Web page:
Have Hope

Guided by personal ethics of ‘do more good’, Yuet Mee Ho-Nambiar has a long involvement with sustainability and community building activities.  Belief in the oneness of humanity and the nobility of man underpins her interest in matters relating to unity and social cohesion of communities, while her background in a finance-related profession focuses her interest to the area of inclusive economics and development.  

It is all up to Us

By Yuet Mee Ho-Nambiar

Part 1

Our eldest daughter was born in 1989 and we wanted the best of everything for her. Best of education, best of health, to grow up in an environment that would be conducive for her to live a rich fulfilling life. It dawned on me then that while we could offer most of these to her with much certainty, the environment she would grow up in was something we have little control over and was far from looking good and increasingly worsening. With that, my sustainability journey began.

The decades since then witnessed a trajectory of increasing environmental negligence and worsening social equity, ironically, on the back of the best of technologies and facilities with the capacity to provide us with comfortable lives. Which brings to mind what Charles Dickens said in 1859: It was the best of times, it was the worst of times, it was the age of wisdom, it was the age of foolishness, it was the epoch of belief, it was the epoch of incredulity, it was the season of Light, it was the season of Darkness, it was the spring of hope, it was the winter of despair.

The social and environmental degradation did not worsen because there had been no efforts to educate or to reform. In fact, we all have heard the innumerable conversations of policy reforms across the world as well as marvelled at the development of various technologies to tackle these issues. It is clear we know how, and have the means to, halt this runaway global crisis. So why are we here in such a crisis state? Why is reversing the trend not gaining the traction that it so desperately needs?

Anthropogenic climate change is not inevitable; humanity chooses its relationships with the natural world. We often approach the natural world as a reservoir of material resources to be exploited, the grave consequences of wExploring new patterns of interaction as one interconnected ecosystem will be central to the task of building more sustainable relationships with the natural world and among various segments of the global family.

The adoption of the UN 2030 Agenda for Sustainable Development, including its social, economic, and environmental dimensions, grounded in the sentiment we all live on the same planet and therefore have shared concerns, has definitely bolstered momentum for meaningful change. A universal, legally binding agreement on carbon emissions seems within reach for the first time. But in order to progress beyond a world community driven by a largely economic and utilitarian calculus, to one of shared responsibility for the prosperity of all nations, such a principle must take root in the conscience of the individual.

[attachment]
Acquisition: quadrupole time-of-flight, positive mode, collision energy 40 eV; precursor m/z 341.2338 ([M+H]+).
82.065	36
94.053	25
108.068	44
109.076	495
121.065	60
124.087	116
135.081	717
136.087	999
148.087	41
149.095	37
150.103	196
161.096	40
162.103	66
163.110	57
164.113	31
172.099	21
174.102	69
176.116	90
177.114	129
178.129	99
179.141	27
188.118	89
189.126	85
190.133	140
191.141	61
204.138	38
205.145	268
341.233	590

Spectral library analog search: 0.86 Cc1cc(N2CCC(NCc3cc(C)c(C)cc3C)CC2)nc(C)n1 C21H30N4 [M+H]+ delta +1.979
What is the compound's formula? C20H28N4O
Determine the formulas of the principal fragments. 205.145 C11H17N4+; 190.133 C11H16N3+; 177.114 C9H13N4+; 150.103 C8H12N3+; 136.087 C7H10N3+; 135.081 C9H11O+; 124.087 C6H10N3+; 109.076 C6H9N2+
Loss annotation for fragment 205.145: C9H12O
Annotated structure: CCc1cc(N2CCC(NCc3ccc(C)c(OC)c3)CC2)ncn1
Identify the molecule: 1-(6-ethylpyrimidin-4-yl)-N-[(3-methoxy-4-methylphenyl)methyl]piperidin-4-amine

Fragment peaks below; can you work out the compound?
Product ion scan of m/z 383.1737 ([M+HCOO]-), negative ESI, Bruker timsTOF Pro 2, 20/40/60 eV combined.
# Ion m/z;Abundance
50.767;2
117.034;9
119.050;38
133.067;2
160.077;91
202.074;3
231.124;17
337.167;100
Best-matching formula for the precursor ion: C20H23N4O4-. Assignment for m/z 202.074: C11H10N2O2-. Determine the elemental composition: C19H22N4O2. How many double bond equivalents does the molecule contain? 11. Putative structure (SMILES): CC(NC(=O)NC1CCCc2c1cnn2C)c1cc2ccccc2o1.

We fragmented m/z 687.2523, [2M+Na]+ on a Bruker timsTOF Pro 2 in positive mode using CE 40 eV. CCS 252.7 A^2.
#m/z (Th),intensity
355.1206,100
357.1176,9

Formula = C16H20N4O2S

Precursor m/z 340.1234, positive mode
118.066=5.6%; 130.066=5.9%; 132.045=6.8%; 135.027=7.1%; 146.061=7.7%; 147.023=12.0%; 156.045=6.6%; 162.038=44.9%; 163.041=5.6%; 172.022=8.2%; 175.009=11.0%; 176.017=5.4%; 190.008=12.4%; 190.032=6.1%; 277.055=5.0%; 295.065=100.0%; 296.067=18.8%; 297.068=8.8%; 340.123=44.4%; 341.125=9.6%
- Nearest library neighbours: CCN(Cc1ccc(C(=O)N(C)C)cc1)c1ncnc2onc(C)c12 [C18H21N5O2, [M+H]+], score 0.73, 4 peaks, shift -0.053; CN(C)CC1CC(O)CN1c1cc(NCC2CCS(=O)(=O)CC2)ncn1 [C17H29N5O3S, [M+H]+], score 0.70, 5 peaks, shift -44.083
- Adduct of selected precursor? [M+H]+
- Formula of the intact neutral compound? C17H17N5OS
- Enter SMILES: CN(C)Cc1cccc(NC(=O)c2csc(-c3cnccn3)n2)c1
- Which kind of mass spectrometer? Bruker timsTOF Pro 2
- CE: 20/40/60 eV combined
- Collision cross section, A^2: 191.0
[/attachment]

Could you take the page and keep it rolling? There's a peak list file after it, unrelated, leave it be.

Because it is us, the individuals, whatever our role or place in society, who implement the policies or ignore them, who participate in well-conceived programmes or continue patterns of life as before. As individuals, we take the initiative to embrace new attitudes and adopt new patterns of action or continue with business as usual. We all have agency and none of our decisions are without consequence.

Human behaviour and personal decision-making are therefore critical to the success of sustainability efforts, particularly through values, ethics, and morals. Changes in lifestyle will not be sustained if normative drivers of behaviours such as attitudes and beliefs do not shift as well. For example, consumption habits will not change if acquisition and accumulation of luxury goods is seen as symbols of success.

As the challenge before us is not only a technical one but also one of moral, it calls for the transformation of thoughts and behaviours to allow our economic and social structures to extend the benefits of development to all. Setting humanity on a more sustainable path will require transformation in attitudes embodied in social norms and patterns of action. Establishing sustainable patterns of individual and collective life will require not only new technologies, but also a new consciousness in us, including a new conception of ourselves and our place in the world.

The views expressed here are solely that of the writer’s and does not necessarily reflect that of Weekly-Echo’s